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Lifeboat RNLB 17-09 City of London II, Lifeboat Station, Dover Marina, Kent, UK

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John Latter on February 16, 2011

The Dover Lifeboat, RNLB City of London II, moored to a floating pontoon against the Crosswall Quay of Dover's Tidal Harbour and Marina on Friday, the 14th of May, 2010. The building on top of the quay (on the other side of which is the non-tidal Granville Dock) is the Dover Lifeboat Station.

Also see RNLB 17-38 Daniel L Gibson Relief Lifeboat in the Tidal Harbour.

The hills behind the Station building are the Western Heights.

The first Dover Lifeboat Station was in the building under the Clock Tower at the landward end of the Prince of Wales Pier.

In the background, the small narrow dark-blue "bar" coming in from the right-hand edge of the photo is the Wellington swing-bridge on the far side of which is the non-tidal Wellington Dock. The left-hand side of the swing bridge is obscured by the upper part of the Dover Pilot Harbour Patrol launch, DHB Dovorian (Dover Harbour Board).

RNLB 17-09 City of London II (1)

The City of London branch of the Royal National Lifeboat Institution (RNLI) celebrated its centenary in 1994. To mark the occasion HRH Duke of Kent launched a 1.3 million pound appeal to fund the new Severn Class lifeboat for Dover.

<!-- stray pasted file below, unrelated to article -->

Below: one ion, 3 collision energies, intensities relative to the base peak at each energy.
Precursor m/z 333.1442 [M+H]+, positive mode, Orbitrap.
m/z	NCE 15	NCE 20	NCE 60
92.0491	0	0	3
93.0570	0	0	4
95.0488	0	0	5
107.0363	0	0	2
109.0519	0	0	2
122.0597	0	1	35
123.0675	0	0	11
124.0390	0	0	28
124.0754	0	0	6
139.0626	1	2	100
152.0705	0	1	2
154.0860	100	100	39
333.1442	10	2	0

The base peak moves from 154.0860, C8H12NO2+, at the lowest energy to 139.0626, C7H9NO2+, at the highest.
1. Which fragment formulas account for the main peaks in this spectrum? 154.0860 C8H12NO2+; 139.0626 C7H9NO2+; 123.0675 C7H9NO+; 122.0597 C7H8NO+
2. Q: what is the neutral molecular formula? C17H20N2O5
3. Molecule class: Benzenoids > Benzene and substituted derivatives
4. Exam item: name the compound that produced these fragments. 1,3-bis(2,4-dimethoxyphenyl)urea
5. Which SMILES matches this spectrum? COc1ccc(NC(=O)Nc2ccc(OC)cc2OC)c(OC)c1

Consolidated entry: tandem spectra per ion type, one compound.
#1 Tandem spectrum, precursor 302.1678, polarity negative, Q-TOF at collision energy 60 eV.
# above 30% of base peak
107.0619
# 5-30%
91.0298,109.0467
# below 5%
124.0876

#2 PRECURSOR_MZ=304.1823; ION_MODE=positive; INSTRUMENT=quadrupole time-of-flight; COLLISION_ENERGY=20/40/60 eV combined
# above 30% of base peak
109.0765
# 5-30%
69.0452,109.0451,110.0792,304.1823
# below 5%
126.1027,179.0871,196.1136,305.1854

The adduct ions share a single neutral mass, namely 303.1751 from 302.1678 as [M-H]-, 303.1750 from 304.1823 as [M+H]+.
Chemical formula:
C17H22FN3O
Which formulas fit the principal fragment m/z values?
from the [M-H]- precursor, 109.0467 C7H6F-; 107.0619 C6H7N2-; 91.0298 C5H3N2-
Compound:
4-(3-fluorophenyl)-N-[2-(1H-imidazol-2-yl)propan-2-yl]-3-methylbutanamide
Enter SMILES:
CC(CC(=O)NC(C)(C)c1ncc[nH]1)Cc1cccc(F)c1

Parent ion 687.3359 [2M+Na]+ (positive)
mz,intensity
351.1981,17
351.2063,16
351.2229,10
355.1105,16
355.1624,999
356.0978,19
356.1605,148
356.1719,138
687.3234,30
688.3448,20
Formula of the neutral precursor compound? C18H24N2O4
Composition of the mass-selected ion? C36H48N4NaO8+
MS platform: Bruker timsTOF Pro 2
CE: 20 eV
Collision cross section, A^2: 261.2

Support for the appeal was outstanding. Thanks to the generosity of many companies, institutions and individuals within the Square Mile together with the bequests of Mrs E. Horsfield and Mrs G. Koss, the target was rapidly achieved.

17-09 City of London II arrived in March 1997 and is Dover's 16th lifeboat, succeeding the Thames class lifeboat, Rotary Service (50-001).

City of London II details:

Length: 17m

Beam: 6m

Draught: 1.8m

Top speed: 25 knots

Displacement: 44 tonnes

Crew: 6 + Doctor

Range: 250 nautical miles

The Severn class lifeboat, built by Green Marine, was designed and developed by RNLI staff to replace lifeboats that lay afloat such as the Arun and Waveney classes.

Stuart Richardson has been the Dover Coxswain since 2007; click to see the current crew list.

Severn-class lifeboat (2):

At 17 metres (55 ft 9 in) long, the Severn class lifeboat is the largest lifeboat operated by the Royal National Lifeboat Institution (RNLI). Introduced to service in 1996, the class is named after the River Severn, the longest river in Great Britain. These rescue craft are stationed at 35 locations around the coasts of the United Kingdom and Ireland to provide coverage up to 50 miles (80 km) out to sea.

Severns are constructed of fibre reinforced composite material, and their hard chine semi-displacement hull is built so that it will stay afloat with two of its five compartments flooded. For added manoeuvrability, in addition to twin engines, the Severn also has a bow thruster fitted. The propellers are enclosed so that the Severn can take ground without damaging them. A Y Class inflatable boat can be deployed by an on-board crane for use in shallow water or confined spaces.

Severns have comprehensive electronics systems that include full MF and VHF Digital Selective Calling DFS radio equipment, Differential Global Positioning System DGPS Navigator, an electronic chart system, VHF/DF (Direction Finder), radar and weather sensors. Provision for survivors includes comprehensive first aid equipment including stretchers, oxygen and Entonox (a mix of 50% nitrous oxide and 50% oxygen, a medical anaesthesia gas). They carry a portable salvage pump in a water-tight container, and can also carry out pumping and fire-fighting tasks using the engine-driven general service pump.

The Severn class lifeboat is succeeded by the Tamar class lifeboat.

History of the Royal National Lifeboat Institution (3)